“Git Gud” – You Don’t Want An Objective Review, You Want Your Opinion Parroted

Monster Hunter 4 Ultimate was released last week. As someone interested in the game and franchise, I did what many others had done, and decided to read some reviews before the game was actually released. I set off to Metacritic’s page for the game, and as I am wont to do, I opened a handful of posts, running the gamut from high scores to lower scores. Well, I found this review by Chapel Collins on Gaming Nexus, a site I haven’t heard of before, and as I read the piece, I knew what the comments would be like. There were only two at the time (there are 151 right now),¬†and they did not disappoint. A classic circling of the wagons by an indignant cult (or fandom), an all-out attack on the outsider.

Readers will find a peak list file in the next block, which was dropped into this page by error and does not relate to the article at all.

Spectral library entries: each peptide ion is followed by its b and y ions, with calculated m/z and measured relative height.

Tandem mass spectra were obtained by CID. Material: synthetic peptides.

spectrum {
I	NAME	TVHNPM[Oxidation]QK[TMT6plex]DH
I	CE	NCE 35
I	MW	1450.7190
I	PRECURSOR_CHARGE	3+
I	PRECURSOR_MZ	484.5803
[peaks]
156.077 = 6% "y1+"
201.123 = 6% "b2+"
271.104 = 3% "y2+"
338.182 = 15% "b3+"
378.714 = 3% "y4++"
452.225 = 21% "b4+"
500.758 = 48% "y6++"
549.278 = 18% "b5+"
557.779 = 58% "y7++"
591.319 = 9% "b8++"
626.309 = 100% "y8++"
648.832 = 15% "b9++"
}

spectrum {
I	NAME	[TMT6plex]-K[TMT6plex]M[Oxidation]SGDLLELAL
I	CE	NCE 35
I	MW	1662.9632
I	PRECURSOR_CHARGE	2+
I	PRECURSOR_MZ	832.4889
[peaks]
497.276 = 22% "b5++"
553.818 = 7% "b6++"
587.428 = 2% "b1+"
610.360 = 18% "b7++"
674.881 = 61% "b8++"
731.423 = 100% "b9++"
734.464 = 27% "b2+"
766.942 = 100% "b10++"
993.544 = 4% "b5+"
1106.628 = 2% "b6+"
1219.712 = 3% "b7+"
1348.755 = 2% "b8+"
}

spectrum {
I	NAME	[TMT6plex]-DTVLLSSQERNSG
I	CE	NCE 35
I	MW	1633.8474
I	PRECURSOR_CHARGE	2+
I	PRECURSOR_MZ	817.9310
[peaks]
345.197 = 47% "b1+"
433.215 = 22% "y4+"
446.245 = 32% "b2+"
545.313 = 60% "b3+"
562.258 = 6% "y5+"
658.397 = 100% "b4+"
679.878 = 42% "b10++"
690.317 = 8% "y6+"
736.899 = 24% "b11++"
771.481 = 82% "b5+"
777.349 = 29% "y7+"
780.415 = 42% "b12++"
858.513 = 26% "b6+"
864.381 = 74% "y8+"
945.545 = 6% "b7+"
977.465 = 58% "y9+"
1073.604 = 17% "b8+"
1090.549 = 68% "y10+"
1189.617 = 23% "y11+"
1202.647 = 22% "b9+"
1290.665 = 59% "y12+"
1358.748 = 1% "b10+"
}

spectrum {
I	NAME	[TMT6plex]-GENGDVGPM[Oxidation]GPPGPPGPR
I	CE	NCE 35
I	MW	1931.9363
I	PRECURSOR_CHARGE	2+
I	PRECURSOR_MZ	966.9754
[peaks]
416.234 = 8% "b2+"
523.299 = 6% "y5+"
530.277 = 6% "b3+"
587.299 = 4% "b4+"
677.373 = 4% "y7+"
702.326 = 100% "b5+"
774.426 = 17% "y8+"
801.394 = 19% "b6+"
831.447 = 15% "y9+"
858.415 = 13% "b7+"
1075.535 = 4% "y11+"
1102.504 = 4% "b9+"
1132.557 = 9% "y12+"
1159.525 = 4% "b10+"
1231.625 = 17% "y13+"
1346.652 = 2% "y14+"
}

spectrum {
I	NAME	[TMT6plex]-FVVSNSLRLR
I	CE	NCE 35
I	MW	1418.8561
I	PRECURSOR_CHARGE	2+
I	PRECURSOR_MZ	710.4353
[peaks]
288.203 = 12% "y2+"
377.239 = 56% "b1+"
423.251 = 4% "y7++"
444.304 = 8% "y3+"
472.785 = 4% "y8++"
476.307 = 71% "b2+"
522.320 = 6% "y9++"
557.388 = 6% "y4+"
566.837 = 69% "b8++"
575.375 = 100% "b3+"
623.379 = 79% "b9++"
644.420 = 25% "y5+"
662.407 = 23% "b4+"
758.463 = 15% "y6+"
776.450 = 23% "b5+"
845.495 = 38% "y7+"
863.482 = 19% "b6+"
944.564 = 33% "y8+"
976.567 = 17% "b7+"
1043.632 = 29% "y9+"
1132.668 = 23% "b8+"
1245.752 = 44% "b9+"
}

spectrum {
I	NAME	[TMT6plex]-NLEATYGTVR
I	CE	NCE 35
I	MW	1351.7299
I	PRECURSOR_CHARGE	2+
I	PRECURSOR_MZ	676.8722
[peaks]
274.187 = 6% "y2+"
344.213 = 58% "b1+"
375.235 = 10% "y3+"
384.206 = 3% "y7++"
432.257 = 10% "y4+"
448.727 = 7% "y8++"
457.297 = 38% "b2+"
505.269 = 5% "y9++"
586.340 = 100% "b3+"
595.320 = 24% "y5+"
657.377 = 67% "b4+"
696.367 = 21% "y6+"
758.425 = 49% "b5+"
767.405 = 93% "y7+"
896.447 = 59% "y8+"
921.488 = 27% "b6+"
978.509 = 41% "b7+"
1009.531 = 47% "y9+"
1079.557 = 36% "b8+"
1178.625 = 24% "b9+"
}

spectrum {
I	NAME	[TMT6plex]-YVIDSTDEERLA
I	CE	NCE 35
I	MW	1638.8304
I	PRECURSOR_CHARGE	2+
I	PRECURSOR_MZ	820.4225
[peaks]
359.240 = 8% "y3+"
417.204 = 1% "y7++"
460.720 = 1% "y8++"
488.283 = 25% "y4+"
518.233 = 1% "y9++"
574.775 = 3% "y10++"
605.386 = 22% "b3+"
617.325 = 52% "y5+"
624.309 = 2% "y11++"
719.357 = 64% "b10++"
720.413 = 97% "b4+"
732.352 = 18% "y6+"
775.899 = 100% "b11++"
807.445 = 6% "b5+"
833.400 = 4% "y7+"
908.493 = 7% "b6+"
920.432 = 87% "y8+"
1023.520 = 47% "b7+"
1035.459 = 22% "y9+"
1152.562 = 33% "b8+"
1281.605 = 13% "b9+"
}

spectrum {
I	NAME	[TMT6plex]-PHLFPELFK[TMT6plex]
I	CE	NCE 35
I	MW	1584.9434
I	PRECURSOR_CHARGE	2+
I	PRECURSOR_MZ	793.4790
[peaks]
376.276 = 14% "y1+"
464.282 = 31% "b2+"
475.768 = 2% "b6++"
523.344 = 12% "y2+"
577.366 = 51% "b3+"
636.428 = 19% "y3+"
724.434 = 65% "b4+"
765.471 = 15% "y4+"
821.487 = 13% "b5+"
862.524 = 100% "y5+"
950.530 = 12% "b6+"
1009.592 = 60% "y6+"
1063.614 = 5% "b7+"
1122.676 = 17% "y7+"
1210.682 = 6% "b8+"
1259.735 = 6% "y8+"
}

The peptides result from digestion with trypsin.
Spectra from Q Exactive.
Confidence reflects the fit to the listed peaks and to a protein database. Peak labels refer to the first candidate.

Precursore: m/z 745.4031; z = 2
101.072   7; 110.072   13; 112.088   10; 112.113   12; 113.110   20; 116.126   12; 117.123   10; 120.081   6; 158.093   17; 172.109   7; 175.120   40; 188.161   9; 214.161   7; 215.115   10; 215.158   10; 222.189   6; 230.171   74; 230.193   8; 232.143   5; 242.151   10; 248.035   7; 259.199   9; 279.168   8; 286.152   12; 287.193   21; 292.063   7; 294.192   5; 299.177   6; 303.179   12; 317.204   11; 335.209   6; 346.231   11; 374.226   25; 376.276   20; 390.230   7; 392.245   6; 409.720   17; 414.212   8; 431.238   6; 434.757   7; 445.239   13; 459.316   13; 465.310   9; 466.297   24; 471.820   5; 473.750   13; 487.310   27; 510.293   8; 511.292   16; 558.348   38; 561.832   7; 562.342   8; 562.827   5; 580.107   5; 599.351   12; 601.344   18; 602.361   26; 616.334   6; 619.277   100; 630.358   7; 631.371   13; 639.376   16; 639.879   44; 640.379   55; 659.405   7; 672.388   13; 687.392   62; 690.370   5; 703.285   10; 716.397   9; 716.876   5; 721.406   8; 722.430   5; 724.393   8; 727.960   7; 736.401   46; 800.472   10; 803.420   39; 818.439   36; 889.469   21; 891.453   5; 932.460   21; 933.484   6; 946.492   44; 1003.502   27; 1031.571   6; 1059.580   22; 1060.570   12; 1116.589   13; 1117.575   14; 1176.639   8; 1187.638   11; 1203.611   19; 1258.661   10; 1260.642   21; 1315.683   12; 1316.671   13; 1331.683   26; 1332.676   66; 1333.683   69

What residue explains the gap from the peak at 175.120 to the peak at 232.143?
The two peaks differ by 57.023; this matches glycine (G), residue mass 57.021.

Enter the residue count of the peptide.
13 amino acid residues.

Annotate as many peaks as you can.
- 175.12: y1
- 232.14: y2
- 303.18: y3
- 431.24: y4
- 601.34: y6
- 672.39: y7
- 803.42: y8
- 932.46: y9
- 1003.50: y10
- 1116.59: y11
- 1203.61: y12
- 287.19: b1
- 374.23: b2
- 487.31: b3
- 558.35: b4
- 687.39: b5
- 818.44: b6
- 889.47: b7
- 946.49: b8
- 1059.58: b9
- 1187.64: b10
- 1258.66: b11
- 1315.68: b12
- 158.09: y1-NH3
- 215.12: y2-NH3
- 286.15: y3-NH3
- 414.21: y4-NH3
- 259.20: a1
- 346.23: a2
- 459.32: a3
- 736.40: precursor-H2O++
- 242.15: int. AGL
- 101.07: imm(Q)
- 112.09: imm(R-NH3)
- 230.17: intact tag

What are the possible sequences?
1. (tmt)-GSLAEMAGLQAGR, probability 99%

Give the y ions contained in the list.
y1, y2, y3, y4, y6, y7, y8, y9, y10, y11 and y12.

git gud

The best defense of the fandom – attack the critic.

(While this post is somewhat of a rant on fandoms and the search for “objectivity”, it’s also an editorial on the nature of reviews.)

Before we proceed further, a couple of words on what I look for in a review, specifically of something such as a video game, headphones, or a computer mouse, which is often not what I wish out of a “review” of a narrative, though video games can also incorporate that “other” part (see Austin Walker’s post on Darkest Dungeon as an example). What I look for in a review of this sort is enough information on the product to tell me what it’s like – what qualities it has, what it focuses on, what it actually¬†plays like.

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